IUDs can be used with tampons and menstrual cups; evidence suggests there is no increased risk of expulsion.17 When removing a menstrual cup, care needs to be taken that the IUD strings are not inadvertently pulled on, thereby causing the IUD to be pulled out.

Many patients experience increased menstrual pain and cramps

Changes in menstrual pain and cramps are common after insertion of an IUD. One study reported that three months after having a device inserted, approximately one-third of people using a levonorgestrel IUD and two-thirds using a copper IUD had increased pelvic pain and cramps; this rate reduced to approximately 10–15% after six months of use.21 Some people using a levonorgestrel IUD experience improvements in dysmenorrhoea.17

Adverse effects associated with insertion of an IUD are uncommon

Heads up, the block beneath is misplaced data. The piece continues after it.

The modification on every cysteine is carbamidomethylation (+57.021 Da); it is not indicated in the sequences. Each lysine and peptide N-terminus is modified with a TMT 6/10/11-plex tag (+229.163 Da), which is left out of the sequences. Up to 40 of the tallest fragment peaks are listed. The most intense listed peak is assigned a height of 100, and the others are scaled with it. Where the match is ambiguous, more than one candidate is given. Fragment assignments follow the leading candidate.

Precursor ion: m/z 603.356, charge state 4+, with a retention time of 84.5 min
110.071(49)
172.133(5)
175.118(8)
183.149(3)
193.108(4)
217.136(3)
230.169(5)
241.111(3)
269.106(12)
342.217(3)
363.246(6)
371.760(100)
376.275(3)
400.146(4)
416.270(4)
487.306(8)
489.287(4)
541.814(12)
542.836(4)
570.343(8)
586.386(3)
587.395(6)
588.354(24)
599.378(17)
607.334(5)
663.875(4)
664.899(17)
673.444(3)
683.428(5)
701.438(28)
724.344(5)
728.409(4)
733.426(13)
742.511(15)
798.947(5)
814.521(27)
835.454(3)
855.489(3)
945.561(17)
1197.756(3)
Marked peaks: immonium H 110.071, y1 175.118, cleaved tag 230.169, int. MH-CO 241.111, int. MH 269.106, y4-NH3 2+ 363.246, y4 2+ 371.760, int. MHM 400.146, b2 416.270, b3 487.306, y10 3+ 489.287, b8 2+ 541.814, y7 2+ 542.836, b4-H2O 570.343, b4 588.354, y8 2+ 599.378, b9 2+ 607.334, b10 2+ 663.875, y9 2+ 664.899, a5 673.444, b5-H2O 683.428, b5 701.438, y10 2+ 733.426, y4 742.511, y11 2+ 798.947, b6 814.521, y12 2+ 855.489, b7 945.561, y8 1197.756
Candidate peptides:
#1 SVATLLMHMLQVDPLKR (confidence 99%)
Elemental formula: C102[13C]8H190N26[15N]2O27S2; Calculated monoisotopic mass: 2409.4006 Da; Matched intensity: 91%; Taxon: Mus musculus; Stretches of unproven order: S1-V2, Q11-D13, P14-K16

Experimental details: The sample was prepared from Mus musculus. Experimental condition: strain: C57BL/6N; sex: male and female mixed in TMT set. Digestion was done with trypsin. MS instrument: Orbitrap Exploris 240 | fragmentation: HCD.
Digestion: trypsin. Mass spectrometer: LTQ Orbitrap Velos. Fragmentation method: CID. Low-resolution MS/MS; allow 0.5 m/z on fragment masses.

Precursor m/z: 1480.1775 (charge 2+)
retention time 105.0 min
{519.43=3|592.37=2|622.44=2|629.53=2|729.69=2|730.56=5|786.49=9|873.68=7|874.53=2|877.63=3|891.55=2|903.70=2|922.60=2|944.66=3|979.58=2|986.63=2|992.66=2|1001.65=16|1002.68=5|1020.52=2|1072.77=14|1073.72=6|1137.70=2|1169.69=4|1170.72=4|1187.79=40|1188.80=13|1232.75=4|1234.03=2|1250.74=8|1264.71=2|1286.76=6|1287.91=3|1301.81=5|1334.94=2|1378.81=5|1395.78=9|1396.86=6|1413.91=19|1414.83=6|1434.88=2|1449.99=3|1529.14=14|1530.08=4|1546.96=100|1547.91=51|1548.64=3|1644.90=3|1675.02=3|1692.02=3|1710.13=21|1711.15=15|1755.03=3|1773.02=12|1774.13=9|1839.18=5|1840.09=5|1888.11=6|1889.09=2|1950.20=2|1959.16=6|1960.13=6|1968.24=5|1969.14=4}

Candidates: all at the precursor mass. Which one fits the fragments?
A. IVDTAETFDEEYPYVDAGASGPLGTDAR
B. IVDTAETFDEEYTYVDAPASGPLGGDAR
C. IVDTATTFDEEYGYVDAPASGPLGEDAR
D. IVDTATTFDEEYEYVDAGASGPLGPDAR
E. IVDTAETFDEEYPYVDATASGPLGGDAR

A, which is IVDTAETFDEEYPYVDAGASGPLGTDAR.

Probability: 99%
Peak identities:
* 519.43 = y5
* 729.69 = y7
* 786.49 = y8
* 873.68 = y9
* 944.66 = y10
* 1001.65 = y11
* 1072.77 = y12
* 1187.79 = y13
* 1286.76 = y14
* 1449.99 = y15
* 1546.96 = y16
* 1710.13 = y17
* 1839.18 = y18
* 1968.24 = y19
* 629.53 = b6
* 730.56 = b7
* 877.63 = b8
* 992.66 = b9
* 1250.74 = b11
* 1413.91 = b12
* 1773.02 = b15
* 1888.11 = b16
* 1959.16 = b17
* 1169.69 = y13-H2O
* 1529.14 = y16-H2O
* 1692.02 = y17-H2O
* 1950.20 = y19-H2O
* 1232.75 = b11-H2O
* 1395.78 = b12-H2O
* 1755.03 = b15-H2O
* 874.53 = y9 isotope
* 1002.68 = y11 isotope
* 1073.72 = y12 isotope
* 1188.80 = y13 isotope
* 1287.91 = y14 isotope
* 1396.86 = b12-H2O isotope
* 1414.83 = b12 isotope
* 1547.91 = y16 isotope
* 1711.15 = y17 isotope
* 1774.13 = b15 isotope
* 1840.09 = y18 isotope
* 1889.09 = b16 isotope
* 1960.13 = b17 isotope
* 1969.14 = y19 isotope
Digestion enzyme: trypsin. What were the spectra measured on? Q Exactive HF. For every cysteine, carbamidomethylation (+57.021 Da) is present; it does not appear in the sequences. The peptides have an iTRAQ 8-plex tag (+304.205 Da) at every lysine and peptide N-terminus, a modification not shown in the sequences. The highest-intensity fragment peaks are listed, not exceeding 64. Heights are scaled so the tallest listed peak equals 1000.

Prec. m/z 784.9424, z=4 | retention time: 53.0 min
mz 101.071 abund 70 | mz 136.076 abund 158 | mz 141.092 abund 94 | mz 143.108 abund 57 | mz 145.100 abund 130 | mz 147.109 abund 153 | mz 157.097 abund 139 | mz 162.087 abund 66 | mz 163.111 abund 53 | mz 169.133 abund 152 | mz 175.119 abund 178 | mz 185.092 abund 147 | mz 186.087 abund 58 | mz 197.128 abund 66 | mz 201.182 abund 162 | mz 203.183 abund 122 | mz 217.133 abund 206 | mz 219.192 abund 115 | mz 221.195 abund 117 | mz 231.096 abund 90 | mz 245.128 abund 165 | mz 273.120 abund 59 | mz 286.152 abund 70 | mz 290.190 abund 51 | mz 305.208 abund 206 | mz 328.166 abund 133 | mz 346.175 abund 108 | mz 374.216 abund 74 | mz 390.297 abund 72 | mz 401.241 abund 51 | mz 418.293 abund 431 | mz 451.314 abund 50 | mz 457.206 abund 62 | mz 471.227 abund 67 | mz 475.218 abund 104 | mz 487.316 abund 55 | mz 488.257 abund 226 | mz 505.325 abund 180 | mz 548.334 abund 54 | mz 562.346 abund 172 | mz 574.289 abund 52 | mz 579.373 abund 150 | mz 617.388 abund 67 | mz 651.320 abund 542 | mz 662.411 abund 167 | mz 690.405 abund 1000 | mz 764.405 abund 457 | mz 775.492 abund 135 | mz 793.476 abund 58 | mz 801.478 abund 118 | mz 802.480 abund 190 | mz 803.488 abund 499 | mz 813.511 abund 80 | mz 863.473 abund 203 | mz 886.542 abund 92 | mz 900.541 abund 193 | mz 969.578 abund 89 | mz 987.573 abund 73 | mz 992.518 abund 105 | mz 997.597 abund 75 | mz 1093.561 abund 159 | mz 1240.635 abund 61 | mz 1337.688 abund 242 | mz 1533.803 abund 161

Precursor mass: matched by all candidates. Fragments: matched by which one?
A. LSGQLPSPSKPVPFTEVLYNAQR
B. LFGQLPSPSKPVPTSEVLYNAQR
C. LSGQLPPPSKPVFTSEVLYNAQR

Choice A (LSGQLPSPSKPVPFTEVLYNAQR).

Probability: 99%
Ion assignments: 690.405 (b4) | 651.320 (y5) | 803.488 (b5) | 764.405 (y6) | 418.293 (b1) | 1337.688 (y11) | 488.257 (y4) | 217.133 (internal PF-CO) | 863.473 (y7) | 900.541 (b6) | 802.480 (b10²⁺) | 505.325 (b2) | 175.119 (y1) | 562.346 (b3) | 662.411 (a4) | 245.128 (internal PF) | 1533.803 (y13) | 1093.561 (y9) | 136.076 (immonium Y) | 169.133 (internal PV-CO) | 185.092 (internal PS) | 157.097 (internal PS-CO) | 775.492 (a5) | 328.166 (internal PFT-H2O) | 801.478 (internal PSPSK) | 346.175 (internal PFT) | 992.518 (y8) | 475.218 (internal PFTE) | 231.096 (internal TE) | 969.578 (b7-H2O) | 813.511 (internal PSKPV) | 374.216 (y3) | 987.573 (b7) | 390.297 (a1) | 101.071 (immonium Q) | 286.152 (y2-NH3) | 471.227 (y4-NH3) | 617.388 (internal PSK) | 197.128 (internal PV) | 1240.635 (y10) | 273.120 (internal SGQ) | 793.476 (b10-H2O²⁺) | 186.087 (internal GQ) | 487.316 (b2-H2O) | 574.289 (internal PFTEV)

Insertion carries a small risk of uterine perforation and vasovagal reaction

Uterine perforation occurs at a rate of approximately 1–2 per 1000 insertions of IUDs; rates are lowest when insertion is performed by an experienced practitioner.22 The risk is increased to approximately 6 per 1000 insertions for patients up to 36 weeks post-partum or who are breastfeeding.22 If a perforation occurs, ultrasound or X-ray is typically required to ascertain the degree of perforation or locate the device, followed by laparoscopic removal.23, 24 Some patients may have mild vasovagal reactions, however, severe vasovagal reactions are rare, with a reported incidence of approximately one in 500 patients.25

The risk of pelvic inflammatory disease is very low